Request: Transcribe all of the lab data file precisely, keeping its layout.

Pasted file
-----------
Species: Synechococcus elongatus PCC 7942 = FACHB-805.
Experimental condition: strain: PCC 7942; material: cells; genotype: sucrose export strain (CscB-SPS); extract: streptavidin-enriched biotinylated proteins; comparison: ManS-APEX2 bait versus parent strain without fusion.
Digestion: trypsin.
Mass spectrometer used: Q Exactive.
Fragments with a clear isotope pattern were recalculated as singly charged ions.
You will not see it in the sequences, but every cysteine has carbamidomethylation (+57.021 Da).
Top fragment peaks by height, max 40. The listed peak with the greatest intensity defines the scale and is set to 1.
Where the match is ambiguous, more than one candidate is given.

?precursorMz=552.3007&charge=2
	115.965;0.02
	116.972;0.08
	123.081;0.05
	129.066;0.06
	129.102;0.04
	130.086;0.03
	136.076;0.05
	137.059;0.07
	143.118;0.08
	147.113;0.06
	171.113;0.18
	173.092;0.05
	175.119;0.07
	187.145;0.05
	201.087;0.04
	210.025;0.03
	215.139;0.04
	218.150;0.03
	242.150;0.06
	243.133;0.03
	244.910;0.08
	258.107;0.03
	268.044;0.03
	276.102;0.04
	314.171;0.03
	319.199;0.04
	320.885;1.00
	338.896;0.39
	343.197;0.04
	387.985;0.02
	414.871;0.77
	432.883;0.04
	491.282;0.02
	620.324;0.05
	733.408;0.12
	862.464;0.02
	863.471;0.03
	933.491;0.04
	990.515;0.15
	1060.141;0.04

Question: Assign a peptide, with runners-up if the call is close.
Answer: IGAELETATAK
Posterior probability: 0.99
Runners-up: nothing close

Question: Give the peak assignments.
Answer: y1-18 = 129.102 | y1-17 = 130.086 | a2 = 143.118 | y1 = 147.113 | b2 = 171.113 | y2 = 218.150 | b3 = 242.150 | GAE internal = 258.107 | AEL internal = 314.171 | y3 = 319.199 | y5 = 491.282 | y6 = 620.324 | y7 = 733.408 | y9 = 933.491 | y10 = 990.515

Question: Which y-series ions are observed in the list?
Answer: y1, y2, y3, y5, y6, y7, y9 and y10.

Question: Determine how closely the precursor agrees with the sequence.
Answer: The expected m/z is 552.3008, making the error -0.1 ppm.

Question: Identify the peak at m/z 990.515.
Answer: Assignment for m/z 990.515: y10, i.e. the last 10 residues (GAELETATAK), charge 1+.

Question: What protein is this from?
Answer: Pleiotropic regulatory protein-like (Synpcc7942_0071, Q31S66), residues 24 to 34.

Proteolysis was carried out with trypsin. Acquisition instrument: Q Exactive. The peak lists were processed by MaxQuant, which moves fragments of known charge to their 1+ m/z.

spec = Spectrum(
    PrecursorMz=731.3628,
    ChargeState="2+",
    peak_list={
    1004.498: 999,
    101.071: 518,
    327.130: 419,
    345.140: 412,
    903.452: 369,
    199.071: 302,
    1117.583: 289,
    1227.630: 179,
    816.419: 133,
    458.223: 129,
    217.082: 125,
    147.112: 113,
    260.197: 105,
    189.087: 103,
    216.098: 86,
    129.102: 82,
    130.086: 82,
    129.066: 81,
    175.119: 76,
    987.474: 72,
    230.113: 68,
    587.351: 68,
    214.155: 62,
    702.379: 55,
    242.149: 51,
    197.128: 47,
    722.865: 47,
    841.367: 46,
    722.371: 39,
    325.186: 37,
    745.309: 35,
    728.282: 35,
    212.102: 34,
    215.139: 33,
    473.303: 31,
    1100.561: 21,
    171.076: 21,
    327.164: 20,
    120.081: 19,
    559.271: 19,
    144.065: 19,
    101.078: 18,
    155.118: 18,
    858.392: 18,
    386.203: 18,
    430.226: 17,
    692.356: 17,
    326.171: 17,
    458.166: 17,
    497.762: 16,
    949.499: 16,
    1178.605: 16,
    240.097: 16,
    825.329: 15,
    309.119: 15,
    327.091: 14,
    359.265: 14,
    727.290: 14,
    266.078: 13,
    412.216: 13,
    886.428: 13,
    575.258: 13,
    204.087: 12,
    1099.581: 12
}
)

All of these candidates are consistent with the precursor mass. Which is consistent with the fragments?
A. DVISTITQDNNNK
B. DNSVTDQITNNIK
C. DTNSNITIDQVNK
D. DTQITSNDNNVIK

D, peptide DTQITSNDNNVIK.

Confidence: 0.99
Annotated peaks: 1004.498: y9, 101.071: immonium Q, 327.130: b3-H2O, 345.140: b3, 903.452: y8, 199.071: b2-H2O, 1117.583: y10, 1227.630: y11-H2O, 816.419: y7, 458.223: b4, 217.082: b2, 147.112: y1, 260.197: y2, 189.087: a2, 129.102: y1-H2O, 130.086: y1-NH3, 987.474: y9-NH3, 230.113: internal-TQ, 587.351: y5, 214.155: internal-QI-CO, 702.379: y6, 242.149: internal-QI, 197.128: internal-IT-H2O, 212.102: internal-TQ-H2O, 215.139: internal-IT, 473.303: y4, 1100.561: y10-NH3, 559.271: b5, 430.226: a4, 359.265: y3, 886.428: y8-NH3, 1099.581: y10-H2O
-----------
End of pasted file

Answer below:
Species: Synechococcus elongatus PCC 7942 = FACHB-805.
Experimental condition: strain: PCC 7942; material: cells; genotype: sucrose export strain (CscB-SPS); extract: streptavidin-enriched biotinylated proteins; comparison: ManS-APEX2 bait versus parent strain without fusion.
Digestion: trypsin.
Mass spectrometer used: Q Exactive.
Fragments with a clear isotope pattern were recalculated as singly charged ions.
You will not see it in the sequences, but every cysteine has carbamidomethylation (+57.021 Da).
Top fragment peaks by height, max 40. The listed peak with the greatest intensity defines the scale and is set to 1.
Where the match is ambiguous, more than one candidate is given.

?precursorMz=552.3007&charge=2
	115.965;0.02
	116.972;0.08
	123.081;0.05
	129.066;0.06
	129.102;0.04
	130.086;0.03
	136.076;0.05
	137.059;0.07
	143.118;0.08
	147.113;0.06
	171.113;0.18
	173.092;0.05
	175.119;0.07
	187.145;0.05
	201.087;0.04
	210.025;0.03
	215.139;0.04
	218.150;0.03
	242.150;0.06
	243.133;0.03
	244.910;0.08
	258.107;0.03
	268.044;0.03
	276.102;0.04
	314.171;0.03
	319.199;0.04
	320.885;1.00
	338.896;0.39
	343.197;0.04
	387.985;0.02
	414.871;0.77
	432.883;0.04
	491.282;0.02
	620.324;0.05
	733.408;0.12
	862.464;0.02
	863.471;0.03
	933.491;0.04
	990.515;0.15
	1060.141;0.04

Question: Assign a peptide, with runners-up if the call is close.
Answer: IGAELETATAK
Posterior probability: 0.99
Runners-up: nothing close

Question: Give the peak assignments.
Answer: y1-18 = 129.102 | y1-17 = 130.086 | a2 = 143.118 | y1 = 147.113 | b2 = 171.113 | y2 = 218.150 | b3 = 242.150 | GAE internal = 258.107 | AEL internal = 314.171 | y3 = 319.199 | y5 = 491.282 | y6 = 620.324 | y7 = 733.408 | y9 = 933.491 | y10 = 990.515

Question: Which y-series ions are observed in the list?
Answer: y1, y2, y3, y5, y6, y7, y9 and y10.

Question: Determine how closely the precursor agrees with the sequence.
Answer: The expected m/z is 552.3008, making the error -0.1 ppm.

Question: Identify the peak at m/z 990.515.
Answer: Assignment for m/z 990.515: y10, i.e. the last 10 residues (GAELETATAK), charge 1+.

Question: What protein is this from?
Answer: Pleiotropic regulatory protein-like (Synpcc7942_0071, Q31S66), residues 24 to 34.

Proteolysis was carried out with trypsin. Acquisition instrument: Q Exactive. The peak lists were processed by MaxQuant, which moves fragments of known charge to their 1+ m/z.

spec = Spectrum(
    PrecursorMz=731.3628,
    ChargeState="2+",
    peak_list={
    1004.498: 999,
    101.071: 518,
    327.130: 419,
    345.140: 412,
    903.452: 369,
    199.071: 302,
    1117.583: 289,
    1227.630: 179,
    816.419: 133,
    458.223: 129,
    217.082: 125,
    147.112: 113,
    260.197: 105,
    189.087: 103,
    216.098: 86,
    129.102: 82,
    130.086: 82,
    129.066: 81,
    175.119: 76,
    987.474: 72,
    230.113: 68,
    587.351: 68,
    214.155: 62,
    702.379: 55,
    242.149: 51,
    197.128: 47,
    722.865: 47,
    841.367: 46,
    722.371: 39,
    325.186: 37,
    745.309: 35,
    728.282: 35,
    212.102: 34,
    215.139: 33,
    473.303: 31,
    1100.561: 21,
    171.076: 21,
    327.164: 20,
    120.081: 19,
    559.271: 19,
    144.065: 19,
    101.078: 18,
    155.118: 18,
    858.392: 18,
    386.203: 18,
    430.226: 17,
    692.356: 17,
    326.171: 17,
    458.166: 17,
    497.762: 16,
    949.499: 16,
    1178.605: 16,
    240.097: 16,
    825.329: 15,
    309.119: 15,
    327.091: 14,
    359.265: 14,
    727.290: 14,
    266.078: 13,
    412.216: 13,
    886.428: 13,
    575.258: 13,
    204.087: 12,
    1099.581: 12
}
)

All of these candidates are consistent with the precursor mass. Which is consistent with the fragments?
A. DVISTITQDNNNK
B. DNSVTDQITNNIK
C. DTNSNITIDQVNK
D. DTQITSNDNNVIK

D, peptide DTQITSNDNNVIK.

Confidence: 0.99
Annotated peaks: 1004.498: y9, 101.071: immonium Q, 327.130: b3-H2O, 345.140: b3, 903.452: y8, 199.071: b2-H2O, 1117.583: y10, 1227.630: y11-H2O, 816.419: y7, 458.223: b4, 217.082: b2, 147.112: y1, 260.197: y2, 189.087: a2, 129.102: y1-H2O, 130.086: y1-NH3, 987.474: y9-NH3, 230.113: internal-TQ, 587.351: y5, 214.155: internal-QI-CO, 702.379: y6, 242.149: internal-QI, 197.128: internal-IT-H2O, 212.102: internal-TQ-H2O, 215.139: internal-IT, 473.303: y4, 1100.561: y10-NH3, 559.271: b5, 430.226: a4, 359.265: y3, 886.428: y8-NH3, 1099.581: y10-H2O